OBJECTIVE: To describe and prospectively report outcomes associated with a novel minimally invasive percutaneous osteosynthesis (MIPO) technique for the treatment of humeral fractures in dogs and cats.
STUDY DESIGN: Prospective clinical case series.
ANIMALS: Eleven dogs and 4 cats with traumatic nonarticular humeral fractures.
METHODS: Dogs and cats that presented with traumatic humeral fractures were enrolled in the study. After closed reduction, the fracture was stabilized by using a plate-rod combination applied via remote medial incisions. Postoperative alignment in the frontal and sagittal planes was statistically compared with the contralateral limbs. Time to clinical union and complications were also recorded.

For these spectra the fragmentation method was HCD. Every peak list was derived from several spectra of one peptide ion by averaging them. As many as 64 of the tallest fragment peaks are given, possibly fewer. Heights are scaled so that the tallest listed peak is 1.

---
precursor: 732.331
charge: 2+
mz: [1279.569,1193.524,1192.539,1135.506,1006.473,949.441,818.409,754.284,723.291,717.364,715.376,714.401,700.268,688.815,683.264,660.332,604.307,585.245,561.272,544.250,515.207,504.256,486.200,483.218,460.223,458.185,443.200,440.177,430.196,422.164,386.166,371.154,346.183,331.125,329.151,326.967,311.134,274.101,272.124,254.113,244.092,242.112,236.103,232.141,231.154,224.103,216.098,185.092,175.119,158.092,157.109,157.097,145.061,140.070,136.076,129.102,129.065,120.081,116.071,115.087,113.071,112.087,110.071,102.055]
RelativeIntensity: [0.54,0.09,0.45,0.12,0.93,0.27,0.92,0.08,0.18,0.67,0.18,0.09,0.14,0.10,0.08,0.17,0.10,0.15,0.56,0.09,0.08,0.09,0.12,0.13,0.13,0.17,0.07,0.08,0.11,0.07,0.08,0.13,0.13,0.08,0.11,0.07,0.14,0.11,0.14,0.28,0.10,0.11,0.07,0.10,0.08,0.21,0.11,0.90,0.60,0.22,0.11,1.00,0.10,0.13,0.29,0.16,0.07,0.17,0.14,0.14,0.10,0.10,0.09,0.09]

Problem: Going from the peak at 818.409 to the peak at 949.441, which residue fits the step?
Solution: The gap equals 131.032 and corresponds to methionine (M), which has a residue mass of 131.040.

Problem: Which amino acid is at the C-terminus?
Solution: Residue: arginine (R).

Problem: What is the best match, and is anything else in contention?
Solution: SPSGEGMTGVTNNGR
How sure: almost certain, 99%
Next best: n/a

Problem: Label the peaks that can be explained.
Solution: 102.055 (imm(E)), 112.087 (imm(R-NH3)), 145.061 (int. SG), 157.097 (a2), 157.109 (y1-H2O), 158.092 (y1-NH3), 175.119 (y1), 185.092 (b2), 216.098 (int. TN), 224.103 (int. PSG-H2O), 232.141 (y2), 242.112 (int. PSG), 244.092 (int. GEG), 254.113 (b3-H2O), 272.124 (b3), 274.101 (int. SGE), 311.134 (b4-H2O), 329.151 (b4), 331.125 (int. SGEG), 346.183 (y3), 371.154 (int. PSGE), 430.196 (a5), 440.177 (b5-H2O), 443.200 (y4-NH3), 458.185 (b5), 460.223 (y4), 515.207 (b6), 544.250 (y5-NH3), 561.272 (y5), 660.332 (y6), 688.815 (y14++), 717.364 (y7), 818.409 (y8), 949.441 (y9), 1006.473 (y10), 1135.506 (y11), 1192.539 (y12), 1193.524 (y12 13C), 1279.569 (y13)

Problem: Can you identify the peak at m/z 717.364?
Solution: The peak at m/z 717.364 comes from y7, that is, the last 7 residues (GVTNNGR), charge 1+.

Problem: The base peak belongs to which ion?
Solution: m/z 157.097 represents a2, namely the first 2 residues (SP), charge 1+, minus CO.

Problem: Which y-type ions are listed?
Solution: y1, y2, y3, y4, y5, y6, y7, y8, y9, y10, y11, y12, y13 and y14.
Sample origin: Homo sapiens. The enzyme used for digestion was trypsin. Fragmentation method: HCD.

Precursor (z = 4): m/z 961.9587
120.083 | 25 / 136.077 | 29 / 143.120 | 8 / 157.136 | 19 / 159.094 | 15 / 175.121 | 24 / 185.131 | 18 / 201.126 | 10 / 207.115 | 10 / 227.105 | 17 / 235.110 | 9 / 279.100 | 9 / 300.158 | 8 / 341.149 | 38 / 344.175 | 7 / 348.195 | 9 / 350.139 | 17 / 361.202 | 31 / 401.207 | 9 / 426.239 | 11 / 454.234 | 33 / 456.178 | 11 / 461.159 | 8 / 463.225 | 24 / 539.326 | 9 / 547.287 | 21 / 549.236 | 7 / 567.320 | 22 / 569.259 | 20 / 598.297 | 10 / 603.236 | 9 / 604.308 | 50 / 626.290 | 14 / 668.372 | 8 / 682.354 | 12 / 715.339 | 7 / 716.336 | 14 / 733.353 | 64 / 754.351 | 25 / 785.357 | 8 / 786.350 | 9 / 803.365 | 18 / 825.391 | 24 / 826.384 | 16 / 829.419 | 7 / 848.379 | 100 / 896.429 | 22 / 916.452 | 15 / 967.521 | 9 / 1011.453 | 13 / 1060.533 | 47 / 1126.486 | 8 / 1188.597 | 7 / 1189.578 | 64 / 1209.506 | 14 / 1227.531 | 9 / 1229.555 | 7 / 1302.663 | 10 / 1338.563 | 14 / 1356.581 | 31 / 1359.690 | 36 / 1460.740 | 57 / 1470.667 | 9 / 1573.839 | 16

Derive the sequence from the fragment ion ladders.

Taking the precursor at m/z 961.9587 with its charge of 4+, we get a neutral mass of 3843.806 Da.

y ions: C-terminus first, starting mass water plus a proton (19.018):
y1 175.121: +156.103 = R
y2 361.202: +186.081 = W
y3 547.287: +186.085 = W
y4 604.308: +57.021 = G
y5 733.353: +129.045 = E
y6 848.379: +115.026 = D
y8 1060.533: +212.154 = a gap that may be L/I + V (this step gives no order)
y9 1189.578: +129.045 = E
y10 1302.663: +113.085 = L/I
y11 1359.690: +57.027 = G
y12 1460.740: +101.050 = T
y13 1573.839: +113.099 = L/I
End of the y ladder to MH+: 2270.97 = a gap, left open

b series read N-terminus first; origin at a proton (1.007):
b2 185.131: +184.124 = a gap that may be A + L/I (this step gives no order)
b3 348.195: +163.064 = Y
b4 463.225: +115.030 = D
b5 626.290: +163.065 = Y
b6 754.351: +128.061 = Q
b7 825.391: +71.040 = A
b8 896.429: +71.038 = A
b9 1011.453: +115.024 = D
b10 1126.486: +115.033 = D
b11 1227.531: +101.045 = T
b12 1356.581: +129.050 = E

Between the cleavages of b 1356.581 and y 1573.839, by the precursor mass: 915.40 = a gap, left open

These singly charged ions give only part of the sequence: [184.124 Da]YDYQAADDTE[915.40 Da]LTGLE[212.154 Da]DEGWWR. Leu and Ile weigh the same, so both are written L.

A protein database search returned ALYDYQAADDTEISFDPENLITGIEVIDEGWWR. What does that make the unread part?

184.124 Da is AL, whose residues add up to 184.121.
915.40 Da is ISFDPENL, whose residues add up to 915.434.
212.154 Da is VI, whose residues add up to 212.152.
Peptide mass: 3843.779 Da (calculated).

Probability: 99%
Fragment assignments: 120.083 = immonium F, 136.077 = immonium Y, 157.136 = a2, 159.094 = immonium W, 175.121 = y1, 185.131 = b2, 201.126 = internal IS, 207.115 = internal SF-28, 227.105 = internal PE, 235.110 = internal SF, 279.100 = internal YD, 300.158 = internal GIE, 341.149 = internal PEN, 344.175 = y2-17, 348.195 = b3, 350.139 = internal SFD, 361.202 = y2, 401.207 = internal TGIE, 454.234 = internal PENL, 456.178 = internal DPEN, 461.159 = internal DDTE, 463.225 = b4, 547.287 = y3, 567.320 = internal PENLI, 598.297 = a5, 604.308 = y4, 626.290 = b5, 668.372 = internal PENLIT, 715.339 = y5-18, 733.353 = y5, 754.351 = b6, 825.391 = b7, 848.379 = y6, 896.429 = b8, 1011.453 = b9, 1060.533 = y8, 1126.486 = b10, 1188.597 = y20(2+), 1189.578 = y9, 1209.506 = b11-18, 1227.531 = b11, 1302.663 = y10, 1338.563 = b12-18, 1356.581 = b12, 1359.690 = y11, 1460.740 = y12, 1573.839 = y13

RESULTS: Eleven dogs and 4 cats were included in this study. Body weight ranged from 4.5 to 33.6 kg in dogs and from 2.2 to 3.6 kg in cats. A veterinary cuttable plate (6/11 dogs and 3/4 cats) or locking compression plate was used in a plate-rod configuration (11/11 dogs and 2/4 cats) or alone (2/4 cats). Rod-to-medullary-cavity ratio was 30%. Plate-span ratio was 5.8 (range, 2-13.5). No significant differences were found in frontal or sagittal plane alignment. Healing time in cases that completed on-time follow-up (12/15) was 36 ± 14 days (range, 20-69). No major complications were recorded.
CONCLUSION: The reported technique was associated with good outcomes in a large variety of fracture configurations and animal sizes, with no complications.
CLINICAL SIGNIFICANCE: This report provides evidence that MIPO is a compelling alternative to open reduction and internal fixation in the treatment of various humeral fractures.